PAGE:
Recently I asked a few awesome women: if someone were looking to improve or start at something you do, what resources would you recommend to them? Each person put their own spin on this list, and all included one piece of advice they feel is essential. To start, here’s resources on type design, branding, and generative art:
Victoria Rushton / Type Design
- Robofont is what I design fonts with. It is not cheap but if you’re seriously interested in designing fonts, consider getting a license.
- The Script Letter (Its Form, Construction and Application) by Tommy Thompson is something I look at at least once every week.
- Alphabettes is a collaborative blog about typography, with educational material, opinion pieces, interviews, and just a lot more of whatever anyone feels like. There’s also a long-distance mentorship program in the works!
- Diacritics.typo.cz is a bunch of rules about how to properly draw diacritics for lots of languages, it’s fun.
- Typographica doesn’t publish terribly much, but they’ve put out some important pieces by women in type in the past year or so.
- The Graphic Artists Guild Handbook: Pricing & Ethical Guidelines – I use maybe only 5% of this book, but in a world where it’s so hard talk about pricing, I like having the resource to give me ballpark figures when I have to charge for a new type of media or licensing.
- Inside Paragraphs by Cyrus Highsmith will tell you everything you need to know about typesetting in like an hour.
- Ken Barber, Luca Barcellona, Sergey Shapiro are contemporary brush lettering and calligraphy masters.
I always think it’s so funny when people ask me for advice like I’m not just a 25-year-old with a laptop, but here goes: I copy people’s lettering and typefaces for practice. Sometimes it’ll be a loose interpretation, sometimes a straight-up ripoff. I don’t need to show these drawings to anyone, and usually I probably shouldn’t, but drawing from good references is the main way I know to get better at drawing in general.
Eileen Tjan / Branding or Multiple-Platform Design
Eileen, designer of visually-arresting brand systems, heads OTHER Studio, which celebrated its one-year anniversary in November 2015. She also runs Grand Circus, a beautiful magazine about Detroit culture.
1. Favorite Magazine: Kaleidoscope
2. Favorite Random Blog-like Feeds for Inspiration: mikronized.com or butdoesitfloat.com
3. Favorite Place to Discover Music: 22tracks.com
4. Favorite Social Media App: Snapchat
5. Favorite Recent Art/Design Book: The Still Life
6. Favorite Pen: Black Le Pen (for doodles), Zebra F-301 (for writing)
7. Favorite Journal: Ecoqua Notebooks, dot grid
8. Two Programs always open on my computer: Photoshop and Illustrator
9. Two Programs always open on my phone: Instagram and Snapchat
No one is stopping you from making what you want except yourself. Don’t wait for a client or a job to make something you want to see exist. If we had, Grand Circus Magazine would never exist. If you can’t find motivation to see a project through on your own, find a friend or collaborator who will motivate you!
Miriam Nadler / Generative Art
Miriam is a web developer on the product team at Vox, and experiments with code as art on Codepen. Below she discusses approaches to using generative art to get over the fear of the blank canvas. If you’re not familiar with this artform where lack of control leads to happy surprises, here’s some background info.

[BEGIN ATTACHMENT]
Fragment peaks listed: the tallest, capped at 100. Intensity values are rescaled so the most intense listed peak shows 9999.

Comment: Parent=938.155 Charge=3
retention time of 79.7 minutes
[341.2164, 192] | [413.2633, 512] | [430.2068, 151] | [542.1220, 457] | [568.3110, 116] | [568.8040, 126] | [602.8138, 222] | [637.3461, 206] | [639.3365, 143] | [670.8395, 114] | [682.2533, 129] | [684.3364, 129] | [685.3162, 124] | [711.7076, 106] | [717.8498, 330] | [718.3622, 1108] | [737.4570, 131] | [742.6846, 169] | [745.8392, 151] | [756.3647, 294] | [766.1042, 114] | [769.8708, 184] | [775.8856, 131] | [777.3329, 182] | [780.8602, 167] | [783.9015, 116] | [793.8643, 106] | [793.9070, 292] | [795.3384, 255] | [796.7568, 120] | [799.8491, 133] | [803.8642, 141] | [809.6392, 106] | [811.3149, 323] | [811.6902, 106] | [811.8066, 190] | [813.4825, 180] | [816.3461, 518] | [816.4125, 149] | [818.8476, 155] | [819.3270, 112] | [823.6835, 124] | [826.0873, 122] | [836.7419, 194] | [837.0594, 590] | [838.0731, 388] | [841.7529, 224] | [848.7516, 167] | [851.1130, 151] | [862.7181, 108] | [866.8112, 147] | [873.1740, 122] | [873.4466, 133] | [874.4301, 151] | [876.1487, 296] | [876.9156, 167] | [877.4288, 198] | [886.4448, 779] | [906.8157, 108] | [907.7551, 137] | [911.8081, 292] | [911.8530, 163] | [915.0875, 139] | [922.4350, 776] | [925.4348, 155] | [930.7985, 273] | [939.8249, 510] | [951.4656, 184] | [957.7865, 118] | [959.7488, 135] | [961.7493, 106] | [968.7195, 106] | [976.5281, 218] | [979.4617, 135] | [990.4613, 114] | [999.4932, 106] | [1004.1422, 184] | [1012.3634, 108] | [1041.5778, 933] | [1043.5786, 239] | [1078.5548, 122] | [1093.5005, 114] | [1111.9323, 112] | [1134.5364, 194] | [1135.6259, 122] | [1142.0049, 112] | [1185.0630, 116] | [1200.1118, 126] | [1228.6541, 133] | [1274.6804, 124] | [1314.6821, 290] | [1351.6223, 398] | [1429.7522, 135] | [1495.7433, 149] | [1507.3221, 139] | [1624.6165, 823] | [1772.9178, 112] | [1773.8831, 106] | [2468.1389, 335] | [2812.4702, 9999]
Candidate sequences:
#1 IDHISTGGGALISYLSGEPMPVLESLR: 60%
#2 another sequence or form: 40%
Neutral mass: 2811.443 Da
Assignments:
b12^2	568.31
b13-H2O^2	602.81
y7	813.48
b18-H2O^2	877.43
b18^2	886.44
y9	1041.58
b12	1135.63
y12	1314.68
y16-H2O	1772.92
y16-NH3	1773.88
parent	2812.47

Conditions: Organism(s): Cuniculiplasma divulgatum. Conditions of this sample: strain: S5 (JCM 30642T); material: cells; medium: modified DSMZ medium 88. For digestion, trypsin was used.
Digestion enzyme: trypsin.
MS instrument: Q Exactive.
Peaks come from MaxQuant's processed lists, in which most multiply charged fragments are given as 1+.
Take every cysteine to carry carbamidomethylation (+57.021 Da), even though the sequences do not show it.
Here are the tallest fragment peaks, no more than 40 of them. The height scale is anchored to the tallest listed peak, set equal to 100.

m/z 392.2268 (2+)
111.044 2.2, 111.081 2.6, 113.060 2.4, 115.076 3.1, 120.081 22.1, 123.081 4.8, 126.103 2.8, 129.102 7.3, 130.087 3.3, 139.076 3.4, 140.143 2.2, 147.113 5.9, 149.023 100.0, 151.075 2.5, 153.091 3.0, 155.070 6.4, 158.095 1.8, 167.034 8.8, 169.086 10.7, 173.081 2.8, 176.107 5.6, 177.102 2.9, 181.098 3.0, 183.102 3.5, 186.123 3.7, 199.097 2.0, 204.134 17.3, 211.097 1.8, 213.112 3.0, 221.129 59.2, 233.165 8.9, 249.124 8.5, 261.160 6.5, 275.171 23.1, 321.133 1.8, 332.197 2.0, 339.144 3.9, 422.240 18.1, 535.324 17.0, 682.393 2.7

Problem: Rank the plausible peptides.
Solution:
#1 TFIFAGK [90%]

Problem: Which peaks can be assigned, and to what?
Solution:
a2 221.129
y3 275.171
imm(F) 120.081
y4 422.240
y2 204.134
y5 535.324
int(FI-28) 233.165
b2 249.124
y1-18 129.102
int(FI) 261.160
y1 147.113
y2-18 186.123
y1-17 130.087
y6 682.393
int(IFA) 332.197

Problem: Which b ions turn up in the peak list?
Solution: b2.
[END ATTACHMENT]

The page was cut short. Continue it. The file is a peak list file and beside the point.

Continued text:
I spend a lot of time experimenting with generative art using front-end web technologies such as HTML and CSS. I love generative art. When you (you!) make it, instead of staring at a code editor and the whole internet like “what shall I sculpt from this realm of terrifying blank chaotic infinite possibilities?”, you can instead, via generative art, turn on the firehose of randomization, point it in a direction, walk away, come back later, and say: “Oh, cool, Art happened while I was gone! It is both beautiful and interesting, and I get to take credit for it!”.
The internet is becoming increasingly homogenous over time. If this trend continues, well, that would be just plain dull. My advice (and request) is this: leave the internet weirder than it was when you found it.
Some suggested activities and/or suggested readings for anyone who might be interested in making generative art:
- Stéphane Mallarmé wrote a poem called “a throw of the dice will never abolish chance”. If you pick up a hobby of generative art, and anyone invites you to a social event, you can cooly reply: “a throw of the dice will never abolish chance.” Activity: Make a website like Stéphane Mallarmé wrote that poem.
- The rectangle is the morpheme of browser painting. The margin between rectangular panels is the morpheme of the comic book. Activity: Make a website that surpasses rectangles like David Aja’s run as an artist on Hawkeye surpasses the margin.
- Your local natural history museum’s department of mineralogy, or, if you do not live in a city with such a museum, local nature, can be a fruitful muse. The earth has been making generative art for far longer than most web artists, and is pretty good at it. Activity: Make a website like the earth makes gems.
- You could look up Tristan Tzara and other Dadaist and Surrealist writers who helped kick off a lot of the modern fascination with randomization in art; however, they all too frequently held baubles.
- Harryette Mullen is an excellent poet who neither holds nor sells baubles. One of her books in particular, “Sleeping with the Dictionary”, is a fantastic example of literature that is largely generative (or inspired by generative art) and has a purpose beyond “look! It’s randomized!”. Activity: Make a website that tinkers with, disturbs, or disgusts its own form without being conceited about doing so.
This is just part one of the resources; part two will be posted tomorrow. Feel free to comment with your own resources, either for the niches listed above or for something in your wheelhouse.